It’s that magical time of year again! Cold and flu season! Aren’t we all so excited to be surrounded by sniffling, coughing, feverish co-workers and kids to eventually succumb to the same ailments? Of course not. And to top it off, women have to deal with light bladder leaks on top of trying to control their leaky nose. But dealing with seasonal sniffles and light bladder leaks is a bit easier than you think - well, as easy as having a cold could be.
So, What is a Cold Anyways?“Feeling under the weather”, “the sniffles”, “a cough”. We all know what those terms mean - a cold. But what even is a cold? According to the Mayo Clinic, the common cold is defined as, “A viral infection of your nose and throat (upper respiratory tract). Many types of viruses can cause a common cold.” While many kinds of viruses can cause you to feel icky, researchers believe that rhinoviruses are the most common culprit. These viruses enter the body through our mouths, eyes, and/or nose from others that are also sick. People that are contaminated with the virus can spread it through hand-to-hand contact, sharing utensils, coughing, sneezing, or sharing contaminated items. Once you become contaminated and touch your eyes, nose, or mouth you can pretty much bet you’ll get sick. A cold can stick around anywhere from around a week to 10 days, depending on your immune system and the intensity of symptoms and treatment. According to Healthline, if you have the following symptoms you may have fallen victim to the common cold. Nasal symptoms include:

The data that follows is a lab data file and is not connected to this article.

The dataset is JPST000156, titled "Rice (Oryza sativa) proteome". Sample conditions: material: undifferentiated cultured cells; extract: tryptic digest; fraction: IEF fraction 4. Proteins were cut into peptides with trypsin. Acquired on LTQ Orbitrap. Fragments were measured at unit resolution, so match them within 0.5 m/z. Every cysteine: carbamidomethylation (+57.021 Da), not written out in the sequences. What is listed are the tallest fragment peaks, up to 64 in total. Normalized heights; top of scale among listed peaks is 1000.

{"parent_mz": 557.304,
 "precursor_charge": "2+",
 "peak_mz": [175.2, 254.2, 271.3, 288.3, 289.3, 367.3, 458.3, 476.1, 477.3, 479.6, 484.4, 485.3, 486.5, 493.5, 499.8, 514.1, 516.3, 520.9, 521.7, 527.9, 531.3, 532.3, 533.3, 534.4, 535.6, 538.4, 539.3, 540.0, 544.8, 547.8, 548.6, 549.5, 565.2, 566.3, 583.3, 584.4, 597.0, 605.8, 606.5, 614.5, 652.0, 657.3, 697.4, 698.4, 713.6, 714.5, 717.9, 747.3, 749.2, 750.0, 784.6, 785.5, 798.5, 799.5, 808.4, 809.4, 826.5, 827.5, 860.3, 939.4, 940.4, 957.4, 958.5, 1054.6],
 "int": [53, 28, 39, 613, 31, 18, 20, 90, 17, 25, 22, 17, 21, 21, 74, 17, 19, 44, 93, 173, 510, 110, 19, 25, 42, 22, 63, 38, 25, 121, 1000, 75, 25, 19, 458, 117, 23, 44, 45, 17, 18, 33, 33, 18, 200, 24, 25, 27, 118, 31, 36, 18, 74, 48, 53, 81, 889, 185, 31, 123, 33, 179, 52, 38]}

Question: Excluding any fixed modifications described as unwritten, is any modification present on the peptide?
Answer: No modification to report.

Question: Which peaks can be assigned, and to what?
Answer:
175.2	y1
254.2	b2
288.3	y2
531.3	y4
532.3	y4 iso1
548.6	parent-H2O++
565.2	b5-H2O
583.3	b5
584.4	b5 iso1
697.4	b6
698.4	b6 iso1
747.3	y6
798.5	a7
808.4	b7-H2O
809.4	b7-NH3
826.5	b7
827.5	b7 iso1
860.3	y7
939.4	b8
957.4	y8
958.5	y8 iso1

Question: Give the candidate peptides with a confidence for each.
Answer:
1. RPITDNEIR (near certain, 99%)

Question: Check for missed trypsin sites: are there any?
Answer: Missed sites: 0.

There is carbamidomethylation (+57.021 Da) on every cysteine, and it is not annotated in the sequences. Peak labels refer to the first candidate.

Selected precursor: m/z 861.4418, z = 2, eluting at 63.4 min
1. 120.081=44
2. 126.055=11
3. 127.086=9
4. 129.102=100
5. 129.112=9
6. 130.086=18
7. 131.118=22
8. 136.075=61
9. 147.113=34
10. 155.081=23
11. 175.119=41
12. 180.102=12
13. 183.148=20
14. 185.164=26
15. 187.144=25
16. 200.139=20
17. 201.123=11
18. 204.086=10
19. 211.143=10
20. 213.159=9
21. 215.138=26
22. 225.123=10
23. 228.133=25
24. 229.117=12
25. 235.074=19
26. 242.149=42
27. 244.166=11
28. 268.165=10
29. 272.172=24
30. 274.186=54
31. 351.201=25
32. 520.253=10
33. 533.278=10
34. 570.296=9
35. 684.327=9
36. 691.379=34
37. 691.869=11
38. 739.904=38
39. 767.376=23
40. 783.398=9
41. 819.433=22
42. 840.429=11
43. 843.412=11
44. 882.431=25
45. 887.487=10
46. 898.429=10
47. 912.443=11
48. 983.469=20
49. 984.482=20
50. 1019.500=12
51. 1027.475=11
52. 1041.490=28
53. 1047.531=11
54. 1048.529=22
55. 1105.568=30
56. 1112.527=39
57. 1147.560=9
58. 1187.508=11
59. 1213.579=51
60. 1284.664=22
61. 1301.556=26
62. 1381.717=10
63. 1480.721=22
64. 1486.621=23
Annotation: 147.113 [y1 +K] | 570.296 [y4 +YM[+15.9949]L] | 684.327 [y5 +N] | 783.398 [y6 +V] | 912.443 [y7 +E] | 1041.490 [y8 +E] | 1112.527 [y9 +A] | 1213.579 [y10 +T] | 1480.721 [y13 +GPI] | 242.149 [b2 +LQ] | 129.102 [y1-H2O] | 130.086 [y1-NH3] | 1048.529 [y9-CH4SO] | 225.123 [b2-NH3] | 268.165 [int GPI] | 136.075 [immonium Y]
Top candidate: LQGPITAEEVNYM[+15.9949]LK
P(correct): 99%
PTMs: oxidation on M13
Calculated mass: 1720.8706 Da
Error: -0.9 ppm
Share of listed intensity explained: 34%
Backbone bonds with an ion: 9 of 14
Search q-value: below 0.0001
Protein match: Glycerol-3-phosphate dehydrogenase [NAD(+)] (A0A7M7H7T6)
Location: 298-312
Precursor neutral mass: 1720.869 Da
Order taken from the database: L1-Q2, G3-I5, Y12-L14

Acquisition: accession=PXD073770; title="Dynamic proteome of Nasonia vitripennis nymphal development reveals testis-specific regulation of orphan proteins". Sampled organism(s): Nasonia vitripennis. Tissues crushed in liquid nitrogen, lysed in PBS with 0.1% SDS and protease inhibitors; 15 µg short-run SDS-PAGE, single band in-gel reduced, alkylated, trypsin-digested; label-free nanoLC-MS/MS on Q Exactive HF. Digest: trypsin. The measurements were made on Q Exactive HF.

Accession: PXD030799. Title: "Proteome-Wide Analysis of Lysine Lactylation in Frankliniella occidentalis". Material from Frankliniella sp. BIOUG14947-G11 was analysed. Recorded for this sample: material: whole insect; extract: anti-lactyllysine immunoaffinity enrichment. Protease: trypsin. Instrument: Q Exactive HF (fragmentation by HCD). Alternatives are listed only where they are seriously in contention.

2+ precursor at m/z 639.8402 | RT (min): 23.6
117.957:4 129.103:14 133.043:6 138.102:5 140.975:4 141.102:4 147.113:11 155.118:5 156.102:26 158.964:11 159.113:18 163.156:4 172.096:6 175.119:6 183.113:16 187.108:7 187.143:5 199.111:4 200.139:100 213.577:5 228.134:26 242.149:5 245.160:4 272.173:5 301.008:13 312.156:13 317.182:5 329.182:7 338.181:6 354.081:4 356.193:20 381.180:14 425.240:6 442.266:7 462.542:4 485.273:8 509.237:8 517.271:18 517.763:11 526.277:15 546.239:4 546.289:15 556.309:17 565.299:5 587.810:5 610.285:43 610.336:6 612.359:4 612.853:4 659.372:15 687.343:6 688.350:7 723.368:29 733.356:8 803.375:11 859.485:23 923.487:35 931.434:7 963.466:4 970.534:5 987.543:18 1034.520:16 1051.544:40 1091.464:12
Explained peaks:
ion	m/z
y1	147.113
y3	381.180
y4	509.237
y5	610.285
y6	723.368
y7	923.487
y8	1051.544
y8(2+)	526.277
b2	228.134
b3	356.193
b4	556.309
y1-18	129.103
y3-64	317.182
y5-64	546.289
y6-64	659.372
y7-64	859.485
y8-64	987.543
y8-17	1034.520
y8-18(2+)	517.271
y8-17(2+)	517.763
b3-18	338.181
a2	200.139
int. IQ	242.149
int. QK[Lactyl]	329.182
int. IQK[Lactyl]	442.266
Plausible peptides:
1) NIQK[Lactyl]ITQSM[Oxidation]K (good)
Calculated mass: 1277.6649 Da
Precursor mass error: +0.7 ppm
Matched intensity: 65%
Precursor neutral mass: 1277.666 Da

- sinus pressure
- runny nose
- stuffy nose
- loss of smell or taste
- watery nasal secretions
- postnasal drip or drainage in the back of your throat
- watery eyes
- sore throat
- swollen lymph nodes
- fatigue or general tiredness
- body aches
- low-grade fever
- chest discomfort
- difficulty breathing deeply
Cold VS FluUnfortunately, our bodies are a tricky thing and show similar symptoms for different illnesses, making them harder to treat correctly and efficiently. The silver lining is that researchers have narrowed down and pinpointed the differences between the common cold and it’s much more aggressive and dangerous relative, the flu. Influenza, more commonly known as the flu, is also caused by a virus. The CDC describes the flu as, “A contagious respiratory illness caused by influenza viruses that infect the nose, throat, and sometimes the lungs. It can cause mild to severe illness, and at times can lead to death.” While the common cold and the potentially fatal flu have similar symptoms, there are some key differences to take note of to know whether your cold is actually the flu.
- Flu symptoms come on suddenly while cold symptoms gradually come about.
- Symptoms like body aches, fever, chills, headaches, and chest discomfort are more commonly seen in patients with the flu.
- Symptoms like stuffy nose, sore throat, and sneezing are more commonly seen in those with a cold.